Cargo Review (No Spoilers): A Small Experience of Timeless Peace

What a pleasant movie experience! I’m not sure what it means, or if it “means” anything at all, that’s for the SPOILERS review. But what I will tell you know, which is that this is a very calming pleasant strangely peaceful movie watching experience. If you need two hours of peace in your life, I recommend this film.

I was watching this with my friend Dina, who is a Kubrick Mega Fan, so she was very quick to point out the Kubrickian influences, most noticeably the floating spaceship opening. Kubrick is about kind of a clockwork universe, there is no particular “point of view” character, his camera takes a step back and watches, with interest and kindness, what is happening in front of him. That is the kind of film this is. The camera steps back and watches, gently, as a few things happen and a few people live their lives.

Review: Cargo (Netflix) - Indian Link

Like a lot of Kubrick’s work, this is also a very High Concept film. “High Concept” means an elaborate original conflict/structure in which our story happens and characters appear and so on. “Low Concept” means a very simple structure in which our characters slowly make things happen. Harry Potter is High Concept, Friends is Low Concept. Neither is better than the other, it’s just categories of creation, each with their own challenges and advantages.

In this case, the “High Concept” lets the filmmaker do a bit of a trick on the audience. This exact same film could have taken place in a tea shop, a government office, any random setting. It’s just two characters getting to know each other and talking about their work and interacting with customers. But because it is on a spaceship, and has a complicated mythology behind it, it feels like more is happening than actually is. We relax into an easy low stakes conversational movie, the surface of our awareness filled in with costumes and props and set design, while under the surface we find ourselves briefly shifting our whole way of viewing the world, of time and space.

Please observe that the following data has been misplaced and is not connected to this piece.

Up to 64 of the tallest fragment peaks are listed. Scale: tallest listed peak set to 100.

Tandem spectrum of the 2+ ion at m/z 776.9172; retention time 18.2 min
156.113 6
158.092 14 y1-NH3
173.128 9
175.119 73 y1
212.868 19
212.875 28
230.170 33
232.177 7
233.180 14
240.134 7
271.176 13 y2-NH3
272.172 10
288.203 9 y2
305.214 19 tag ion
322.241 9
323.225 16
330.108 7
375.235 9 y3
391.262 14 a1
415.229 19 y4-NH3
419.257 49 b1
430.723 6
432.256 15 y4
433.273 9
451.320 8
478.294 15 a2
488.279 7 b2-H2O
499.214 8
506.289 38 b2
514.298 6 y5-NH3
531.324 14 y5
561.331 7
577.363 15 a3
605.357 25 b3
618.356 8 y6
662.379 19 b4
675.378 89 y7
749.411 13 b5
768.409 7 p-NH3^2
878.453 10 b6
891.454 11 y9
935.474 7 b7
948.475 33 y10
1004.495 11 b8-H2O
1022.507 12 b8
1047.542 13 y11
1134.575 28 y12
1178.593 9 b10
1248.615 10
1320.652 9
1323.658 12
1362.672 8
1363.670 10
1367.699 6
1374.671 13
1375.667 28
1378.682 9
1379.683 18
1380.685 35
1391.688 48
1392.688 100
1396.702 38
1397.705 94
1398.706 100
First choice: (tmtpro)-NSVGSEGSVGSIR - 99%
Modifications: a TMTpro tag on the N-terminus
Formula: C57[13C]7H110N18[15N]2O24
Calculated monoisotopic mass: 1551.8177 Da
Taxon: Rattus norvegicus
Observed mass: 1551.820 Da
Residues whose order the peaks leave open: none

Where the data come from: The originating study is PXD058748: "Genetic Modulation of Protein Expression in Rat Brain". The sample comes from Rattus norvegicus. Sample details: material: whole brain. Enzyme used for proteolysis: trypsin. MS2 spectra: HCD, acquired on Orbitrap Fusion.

The actors are also excellent, Vikrant Massey and Shweta Tripathi manage to make us care about them, without any of the tricks actors usually have. There’s no passionate speech, there’s no clear explanation of their backstory, there are just hints and small moments and what happens as they go about their day. But their faces are so open, so simple, we care about them just for their humanity. It’s a pity this is a “High Concept” film, because it makes it easier to ignore their skill. If this were a two person drama in a hotel room, they would be getting accolades. As it is, it is hard to see past the concept to the people who are inhabiting it.

I highly recommend this film, but in a very particular way. If you are looking for drama and excitement and emotion to sweep you away, don’t watch it. If you can’t stand open endings with no answers, don’t watch it. But if you are looking for a little island of calm in the midst of madness, let yourself float away into this movie.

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